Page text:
100%

Scanned image of the page. Keyboard directions: use + to zoom in, - to zoom out, arrow keys to pan inside the viewer.

Page Options

Share

Something wrong?

Something wrong with this page? Report problem.

Rights / Permissions

The University of Michigan Library provides access to these materials for educational and research purposes. These materials may be under copyright. If you decide to use any of these materials, you are responsible for making your own legal assessment and securing any necessary permission. If you have questions about the collection, please contact the Bentley Historical Library at bentley.ref@umich.edu

May 17, 2012 - Image 31

Resource type:
Text
Publication:
The Detroit Jewish News, 2012-05-17

Disclaimer: Computer generated plain text may have errors. Read more about this.

points of view

>> Send letters to: letters@thejewishnews.com

Contributing Editor

Editorial

0, Jerusalem!

Arrival in Israeli capital an elevating moment.

Th(- . Jert.riaicry, A

act) tog i

Rirk

4

_ •

Michelle and Jim Millman of Farmington-
Hills at the William Davidson-endowed

archaeological park that displays the
layers of discoveries made in the Old City,

from the Canaanite to Mamaluke periods

"For ye are to pass over the Jordan to go in to possess the land
which the Lord your God giveth you, and ye shall possess it
and dwell therein."

-Deuteronomy 11:31

Jerusalem /Israel Journal

0 my once during my April 19-May 2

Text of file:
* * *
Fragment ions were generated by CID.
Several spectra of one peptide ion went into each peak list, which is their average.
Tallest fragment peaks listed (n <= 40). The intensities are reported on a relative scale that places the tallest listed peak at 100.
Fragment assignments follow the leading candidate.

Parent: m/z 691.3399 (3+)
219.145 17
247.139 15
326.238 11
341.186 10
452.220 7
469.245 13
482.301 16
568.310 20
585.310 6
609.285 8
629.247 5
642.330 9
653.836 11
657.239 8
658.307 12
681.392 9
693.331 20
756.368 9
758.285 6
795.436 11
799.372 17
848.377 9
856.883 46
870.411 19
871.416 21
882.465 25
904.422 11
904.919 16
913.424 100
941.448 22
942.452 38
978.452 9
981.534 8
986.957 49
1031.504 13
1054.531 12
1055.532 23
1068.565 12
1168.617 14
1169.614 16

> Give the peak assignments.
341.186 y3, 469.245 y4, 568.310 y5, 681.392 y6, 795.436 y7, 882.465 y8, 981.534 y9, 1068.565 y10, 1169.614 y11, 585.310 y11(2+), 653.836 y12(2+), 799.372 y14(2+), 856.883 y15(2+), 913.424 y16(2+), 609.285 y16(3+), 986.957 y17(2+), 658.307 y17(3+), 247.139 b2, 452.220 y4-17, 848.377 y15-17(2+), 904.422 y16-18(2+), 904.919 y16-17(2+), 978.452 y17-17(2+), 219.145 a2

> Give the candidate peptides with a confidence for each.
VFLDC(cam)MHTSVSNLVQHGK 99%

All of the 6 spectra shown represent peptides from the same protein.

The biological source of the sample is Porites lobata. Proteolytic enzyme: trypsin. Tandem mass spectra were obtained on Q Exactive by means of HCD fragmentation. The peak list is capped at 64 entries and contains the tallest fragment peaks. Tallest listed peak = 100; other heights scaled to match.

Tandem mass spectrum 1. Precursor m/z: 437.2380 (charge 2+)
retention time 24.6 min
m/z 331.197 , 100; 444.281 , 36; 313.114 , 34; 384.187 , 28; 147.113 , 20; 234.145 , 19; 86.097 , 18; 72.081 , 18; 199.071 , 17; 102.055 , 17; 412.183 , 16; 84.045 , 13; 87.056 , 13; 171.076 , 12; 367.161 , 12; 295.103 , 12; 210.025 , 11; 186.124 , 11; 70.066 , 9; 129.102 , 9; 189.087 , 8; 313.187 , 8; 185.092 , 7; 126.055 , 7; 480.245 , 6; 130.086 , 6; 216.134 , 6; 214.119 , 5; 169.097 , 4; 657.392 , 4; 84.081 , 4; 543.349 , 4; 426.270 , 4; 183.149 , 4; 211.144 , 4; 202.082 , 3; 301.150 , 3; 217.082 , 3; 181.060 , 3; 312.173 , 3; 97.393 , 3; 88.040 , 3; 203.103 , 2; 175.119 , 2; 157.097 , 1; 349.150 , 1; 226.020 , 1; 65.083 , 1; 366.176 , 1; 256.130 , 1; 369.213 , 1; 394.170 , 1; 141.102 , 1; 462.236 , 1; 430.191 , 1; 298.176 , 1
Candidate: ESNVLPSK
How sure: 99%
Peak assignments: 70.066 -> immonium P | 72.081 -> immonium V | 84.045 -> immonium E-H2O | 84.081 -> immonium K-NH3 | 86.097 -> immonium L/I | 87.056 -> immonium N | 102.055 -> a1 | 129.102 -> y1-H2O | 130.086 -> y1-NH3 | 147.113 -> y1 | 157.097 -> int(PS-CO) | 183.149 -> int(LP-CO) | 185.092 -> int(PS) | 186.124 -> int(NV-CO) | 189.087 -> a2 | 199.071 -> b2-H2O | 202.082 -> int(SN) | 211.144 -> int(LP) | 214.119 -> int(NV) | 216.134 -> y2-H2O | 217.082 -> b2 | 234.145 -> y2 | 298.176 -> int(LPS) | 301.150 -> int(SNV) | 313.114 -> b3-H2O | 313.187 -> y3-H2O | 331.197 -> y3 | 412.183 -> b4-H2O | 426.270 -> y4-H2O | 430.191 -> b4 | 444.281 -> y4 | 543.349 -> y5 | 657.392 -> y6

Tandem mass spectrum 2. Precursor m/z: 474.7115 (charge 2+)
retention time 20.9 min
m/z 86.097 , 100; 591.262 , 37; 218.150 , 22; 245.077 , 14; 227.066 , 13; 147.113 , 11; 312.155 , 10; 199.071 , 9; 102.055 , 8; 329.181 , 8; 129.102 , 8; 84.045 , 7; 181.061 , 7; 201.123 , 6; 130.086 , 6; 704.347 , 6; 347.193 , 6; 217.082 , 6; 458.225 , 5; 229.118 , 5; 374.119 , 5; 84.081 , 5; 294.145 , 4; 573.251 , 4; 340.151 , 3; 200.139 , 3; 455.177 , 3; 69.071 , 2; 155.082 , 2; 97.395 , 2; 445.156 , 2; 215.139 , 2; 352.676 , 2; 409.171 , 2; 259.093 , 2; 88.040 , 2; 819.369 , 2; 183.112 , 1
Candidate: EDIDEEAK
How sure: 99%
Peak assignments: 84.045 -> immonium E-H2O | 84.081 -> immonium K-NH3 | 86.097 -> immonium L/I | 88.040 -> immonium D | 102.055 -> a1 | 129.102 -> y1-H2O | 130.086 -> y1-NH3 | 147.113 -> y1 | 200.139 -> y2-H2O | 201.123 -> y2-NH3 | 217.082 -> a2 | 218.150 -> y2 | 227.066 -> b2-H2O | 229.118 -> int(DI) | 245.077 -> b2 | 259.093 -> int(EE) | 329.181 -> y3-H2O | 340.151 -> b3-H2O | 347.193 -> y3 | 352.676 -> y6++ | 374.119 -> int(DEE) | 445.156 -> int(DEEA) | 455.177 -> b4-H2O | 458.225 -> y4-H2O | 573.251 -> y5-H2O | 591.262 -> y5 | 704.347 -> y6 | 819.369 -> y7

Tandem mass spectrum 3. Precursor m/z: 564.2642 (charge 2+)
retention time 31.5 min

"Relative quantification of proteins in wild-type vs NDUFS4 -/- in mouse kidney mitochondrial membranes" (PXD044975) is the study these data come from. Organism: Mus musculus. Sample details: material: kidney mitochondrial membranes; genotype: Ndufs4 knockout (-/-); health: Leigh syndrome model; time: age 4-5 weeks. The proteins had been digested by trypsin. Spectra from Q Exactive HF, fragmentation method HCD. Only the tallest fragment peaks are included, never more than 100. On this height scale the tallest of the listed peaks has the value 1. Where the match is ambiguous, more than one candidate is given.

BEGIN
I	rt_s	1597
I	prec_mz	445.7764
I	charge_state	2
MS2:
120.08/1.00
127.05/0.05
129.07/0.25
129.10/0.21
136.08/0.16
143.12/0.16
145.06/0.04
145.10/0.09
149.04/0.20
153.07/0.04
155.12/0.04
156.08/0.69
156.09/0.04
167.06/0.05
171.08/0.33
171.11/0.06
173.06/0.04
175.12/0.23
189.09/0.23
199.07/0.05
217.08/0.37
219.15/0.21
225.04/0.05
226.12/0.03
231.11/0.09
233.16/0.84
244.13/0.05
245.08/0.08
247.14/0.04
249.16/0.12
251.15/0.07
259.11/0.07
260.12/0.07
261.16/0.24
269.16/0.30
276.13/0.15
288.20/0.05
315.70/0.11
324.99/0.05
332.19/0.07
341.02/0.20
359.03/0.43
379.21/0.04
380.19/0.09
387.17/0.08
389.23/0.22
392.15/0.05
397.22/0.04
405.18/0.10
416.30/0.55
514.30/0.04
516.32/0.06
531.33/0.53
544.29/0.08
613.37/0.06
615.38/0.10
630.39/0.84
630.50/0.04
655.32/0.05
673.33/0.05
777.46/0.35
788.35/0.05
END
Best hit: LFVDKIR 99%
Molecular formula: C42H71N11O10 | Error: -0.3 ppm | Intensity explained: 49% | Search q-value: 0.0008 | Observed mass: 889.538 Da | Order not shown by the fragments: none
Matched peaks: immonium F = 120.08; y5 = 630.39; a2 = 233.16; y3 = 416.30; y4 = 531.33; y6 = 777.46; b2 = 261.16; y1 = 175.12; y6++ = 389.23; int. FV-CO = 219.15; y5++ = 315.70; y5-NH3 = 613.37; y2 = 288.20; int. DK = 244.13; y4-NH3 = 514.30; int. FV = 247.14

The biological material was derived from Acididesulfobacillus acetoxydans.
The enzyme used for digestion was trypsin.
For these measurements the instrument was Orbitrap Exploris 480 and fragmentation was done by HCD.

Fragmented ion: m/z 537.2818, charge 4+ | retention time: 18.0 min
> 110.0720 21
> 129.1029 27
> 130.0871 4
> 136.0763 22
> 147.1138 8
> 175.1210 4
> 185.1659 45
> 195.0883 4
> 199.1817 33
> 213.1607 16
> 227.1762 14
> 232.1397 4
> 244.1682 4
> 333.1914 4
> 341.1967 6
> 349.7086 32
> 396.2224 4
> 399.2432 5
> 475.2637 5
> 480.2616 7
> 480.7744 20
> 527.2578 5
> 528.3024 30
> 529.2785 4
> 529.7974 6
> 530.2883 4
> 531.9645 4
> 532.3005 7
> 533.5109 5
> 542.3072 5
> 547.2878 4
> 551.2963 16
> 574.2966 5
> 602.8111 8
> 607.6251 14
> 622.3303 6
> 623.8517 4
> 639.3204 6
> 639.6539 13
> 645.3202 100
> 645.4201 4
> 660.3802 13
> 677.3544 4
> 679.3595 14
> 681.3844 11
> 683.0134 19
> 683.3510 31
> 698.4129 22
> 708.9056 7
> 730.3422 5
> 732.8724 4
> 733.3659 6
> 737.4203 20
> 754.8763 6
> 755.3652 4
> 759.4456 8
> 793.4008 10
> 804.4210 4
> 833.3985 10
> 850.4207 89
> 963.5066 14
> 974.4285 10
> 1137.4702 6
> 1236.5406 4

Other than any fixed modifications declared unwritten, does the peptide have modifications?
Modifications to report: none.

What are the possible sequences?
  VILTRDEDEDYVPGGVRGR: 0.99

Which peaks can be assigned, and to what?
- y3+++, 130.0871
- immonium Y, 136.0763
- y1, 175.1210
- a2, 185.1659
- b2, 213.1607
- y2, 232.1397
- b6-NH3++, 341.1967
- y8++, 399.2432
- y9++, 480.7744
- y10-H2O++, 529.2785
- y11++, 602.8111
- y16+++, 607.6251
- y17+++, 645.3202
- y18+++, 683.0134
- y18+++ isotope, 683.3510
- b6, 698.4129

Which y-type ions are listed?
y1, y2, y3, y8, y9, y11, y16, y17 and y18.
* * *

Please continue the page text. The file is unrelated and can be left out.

journey across Israel as part of the
Temple Israel of West Bloomfield Adult
Mission 2012 did I get the chills. It happened
ascending to Jerusalem through the Naomi
Shemer Mount Scopus Tunnel leading from the
Jordan Valley. As the Jerusalem
stone of this ancient hilltop city
came into view, I was awestruck,
once more, by the majesty and
splendor of this eternal, indivisible
capital of the Jewish people.
Clearly, we, as Jews, were home.
Ever since King David, in defeat-
ing the Jebusites, pronounced
Jerusalem the capital of the
Israelite nation more than 3,000
years ago, the city has played a
central role in Jewish existence.
No wonder Naomi Shemer, one of Israel's most
uplifting and venerated songwriters, closed her
now-classic ballad Jerusalem of Gold with:
"Yerushalayim all of gold
Yerushalayim, bronze and light
Within my heart I shall treasure
Your song and sight:"
Jerusalem, a bustling and diverse city of
750,000 people, is a sight to behold no matter
how often you walk its cobblestones, explore its
tunnels and pray at the only remaining portion
of the retaining wall of the Temple Mount.
The city is simultaneously stunning, inspiring
and daunting. It's Israel's biggest city as well as
the poorest. It's a city of special smells and voices.
It's also religiously significant to Jews,

Christians and Muslims, with the Western Wall,
Church of the Holy Sepulchre and the Al Aqsa
Mosque all located within the same square mile.
The Muslim call to prayer finds its place among
church bells and shofar blasts.
Jerusalem is home to the Knesset, the
Israeli Supreme Court, the Israel Museum and
Hebrew University. The eastern sector was
under Jordanian control from Israeli
statehood in 1948 until the city was
reunited in the Six-Day War of 1967
— a reunification we'll celebrate this
Sunday, May 20, Yom Yerushalayim
(Day of Jerusalem).
We entered the city Tuesday, April
24, and headed straight to the Haas
Promenade. The popular Mount
Scopus overlook provides an expan-
sive portrait of the Jerusalem skyline.
It was here we absorbed the old and
the new — from the remnants of the
Second Temple, the walls of the Old City and the
graves of the Mount of Olives to the juxtaposi-
tion of modernity, including the David Citadel
Hotel and the Mamilla mall, where our 114 mis-
sion-goers would soon be staying and shopping.
Leadership on this ARZA World-hosted mis-
sion included Rabbis Harold Loss and Paul
Yedwab, their wives, Susan and Wendy, and
Cantor Michael Smolash and his wife, Jen Green.